Since 2000, iLLBliss has grown his status to the upper echelons of the rap game with his streetwise indigenous sliced rhymes, uncanny album titles, and the braggadocio boss persona comparable to that of an Igbo don.
iLLBliss speaks on his upcoming 6th album, role in King of Boys and getting the respect he deserves
Rapper iLLBliss belongs to an elite list of rappers who have successfully maintained a consistent buzz since the pop evolution era.
The self-dubbed Ibo Boy has endured many battles since he made his industry move with life throwing different challenges across his path, but he remains steady, five albums and a mixtape done, delving to the big screen with the movie, ''King of Boys'', and a sixth album on its way, iLLBliss stays confident reflecting on a career that he says has been full of peaks and valleys.
In this exclusive interview with Pulse, iLLBliss traces back the years, speaks on his upcoming projects and shares his thought on the rap scene.
Getting to interview iLLBliss for me was a big deal, he was one of those rappers I followed keenly as a member of the Breds in my early affinity with Nigerian hip-hop and shaking hands with him just as we got into some quick talk before the interview, this was a fulfilling moment, seeing an idol in the form that my mind had pictured.
He was a member of the rap affiliate, Da Thoroughbreds, which was a truly diverse crew of rappers made up of Tochukwu Nwosu aka Elajoe, Bright Nwagor better known as B Elect, Obiora Nwokolobiagu (Obiwon) and Tobechukwu Ejiofor aka iLLBliss and Amaka Nwosu aka Da Chief Rocka, sister to Elajoe and the first lady of the crew.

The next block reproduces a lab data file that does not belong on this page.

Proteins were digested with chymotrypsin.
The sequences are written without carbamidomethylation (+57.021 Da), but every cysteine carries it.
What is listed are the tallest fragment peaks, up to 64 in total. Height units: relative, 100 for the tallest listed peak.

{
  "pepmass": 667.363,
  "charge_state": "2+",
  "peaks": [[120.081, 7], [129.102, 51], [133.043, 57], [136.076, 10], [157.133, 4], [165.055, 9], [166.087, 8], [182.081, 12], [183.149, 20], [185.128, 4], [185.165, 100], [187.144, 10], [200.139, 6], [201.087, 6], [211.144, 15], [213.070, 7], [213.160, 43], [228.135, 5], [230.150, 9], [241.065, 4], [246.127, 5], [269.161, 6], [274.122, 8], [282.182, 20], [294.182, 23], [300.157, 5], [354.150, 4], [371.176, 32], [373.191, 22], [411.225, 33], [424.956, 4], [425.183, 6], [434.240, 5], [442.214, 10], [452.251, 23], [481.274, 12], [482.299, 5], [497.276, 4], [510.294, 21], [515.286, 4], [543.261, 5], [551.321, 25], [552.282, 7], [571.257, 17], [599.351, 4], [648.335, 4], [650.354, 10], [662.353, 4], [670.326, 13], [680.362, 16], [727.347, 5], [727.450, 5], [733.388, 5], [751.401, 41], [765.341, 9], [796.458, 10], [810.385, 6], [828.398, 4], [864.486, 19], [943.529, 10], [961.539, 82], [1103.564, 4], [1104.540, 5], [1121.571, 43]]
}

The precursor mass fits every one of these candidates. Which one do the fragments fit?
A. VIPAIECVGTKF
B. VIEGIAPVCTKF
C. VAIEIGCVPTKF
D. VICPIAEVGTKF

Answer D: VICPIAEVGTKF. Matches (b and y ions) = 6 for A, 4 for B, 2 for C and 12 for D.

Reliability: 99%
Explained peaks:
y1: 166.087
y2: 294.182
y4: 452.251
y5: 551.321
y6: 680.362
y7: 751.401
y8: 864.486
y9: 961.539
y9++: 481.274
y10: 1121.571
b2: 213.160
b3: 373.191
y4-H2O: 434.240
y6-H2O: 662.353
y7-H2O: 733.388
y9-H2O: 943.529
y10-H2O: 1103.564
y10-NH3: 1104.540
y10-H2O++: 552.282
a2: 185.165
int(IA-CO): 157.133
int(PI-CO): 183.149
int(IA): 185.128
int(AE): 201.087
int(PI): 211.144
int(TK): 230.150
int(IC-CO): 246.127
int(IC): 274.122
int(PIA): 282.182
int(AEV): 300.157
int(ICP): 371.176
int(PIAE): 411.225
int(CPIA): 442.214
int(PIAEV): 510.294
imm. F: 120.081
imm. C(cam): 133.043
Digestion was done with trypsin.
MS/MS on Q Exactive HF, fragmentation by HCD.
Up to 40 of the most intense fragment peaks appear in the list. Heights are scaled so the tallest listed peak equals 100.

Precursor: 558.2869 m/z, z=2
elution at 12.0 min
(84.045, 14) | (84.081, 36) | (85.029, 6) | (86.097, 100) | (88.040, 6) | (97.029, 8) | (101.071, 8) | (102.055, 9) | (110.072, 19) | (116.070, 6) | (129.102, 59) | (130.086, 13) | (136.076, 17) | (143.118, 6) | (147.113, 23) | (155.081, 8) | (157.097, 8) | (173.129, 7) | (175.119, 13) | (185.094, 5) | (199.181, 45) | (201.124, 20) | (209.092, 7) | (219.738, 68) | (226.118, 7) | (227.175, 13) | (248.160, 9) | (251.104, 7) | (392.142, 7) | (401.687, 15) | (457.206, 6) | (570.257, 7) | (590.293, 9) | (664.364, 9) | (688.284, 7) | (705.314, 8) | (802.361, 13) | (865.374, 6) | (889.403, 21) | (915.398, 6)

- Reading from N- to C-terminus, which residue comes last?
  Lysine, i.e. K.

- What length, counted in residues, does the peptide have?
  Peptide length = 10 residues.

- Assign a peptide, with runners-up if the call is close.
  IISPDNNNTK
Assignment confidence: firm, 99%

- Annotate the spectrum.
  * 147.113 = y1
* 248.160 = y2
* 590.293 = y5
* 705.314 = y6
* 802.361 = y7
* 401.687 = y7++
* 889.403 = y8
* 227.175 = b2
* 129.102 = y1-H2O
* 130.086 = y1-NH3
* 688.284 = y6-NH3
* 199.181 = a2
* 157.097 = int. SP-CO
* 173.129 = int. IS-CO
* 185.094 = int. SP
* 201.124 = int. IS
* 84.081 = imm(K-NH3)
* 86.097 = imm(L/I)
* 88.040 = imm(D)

Five albums after, Dat Ibo Boy (2009) to Oga Boss (2012), Powerful (2015), illygaty:7057 (2016), illy Bomaye (2017), Illy has settled into his space and with the upcoming album illy Chapo, set to complete the illy album trilogy, he admits this is yet another indication of his consistency in the game.
How was the transition like from Thoro Breds to being a solo artist?
''First of all, we were never really a group, we were a collective of artists that just loved the same genre of music. We met up. I went to University with Obiwon, and then we finished from UNN and I came to Lagos and I met Elajoe, Elajoe's sister, Amaka and B-Elect.
We just decided to collectively put our efforts together and make music as a crew and then launch off individually.
Making the decision, I had always wanted to be a solo artist but I also felt I could also drive the crew part, so when it was time for me, it wasn't tough, it was a natural progression for me.''
How has iLLBliss managed to maintain being the only remaining visible member of the team?
''That wasn't the intention, till today I regret that I don't have my entire squad in the business, Elajoe is putting out his project, finally, and he will tell you that I am always on his case, I be like, 'Ela, you had that Stylee shine, you had it before any of us, that big opportunity,' but Ela is a perfectionist.
I feel lonely sometimes but I got used to it, I am a very self-sufficient person, I am like 10 guys in one, I push myself, I put out records and I just keep it going but I am in touch with all of them.
B-Elect schooled me on what I eventually became, he used to give me tapes, introduced me to DJ Premier, all the records that would mould me and helped my lyricism was by B Elect.''
Talk us through your journey from the start, the whole movement from Enugu down to Lagos.
''I was born in Coal City, Enugu, I grew up there, all my schooling there, they call it 042 because of the phone code.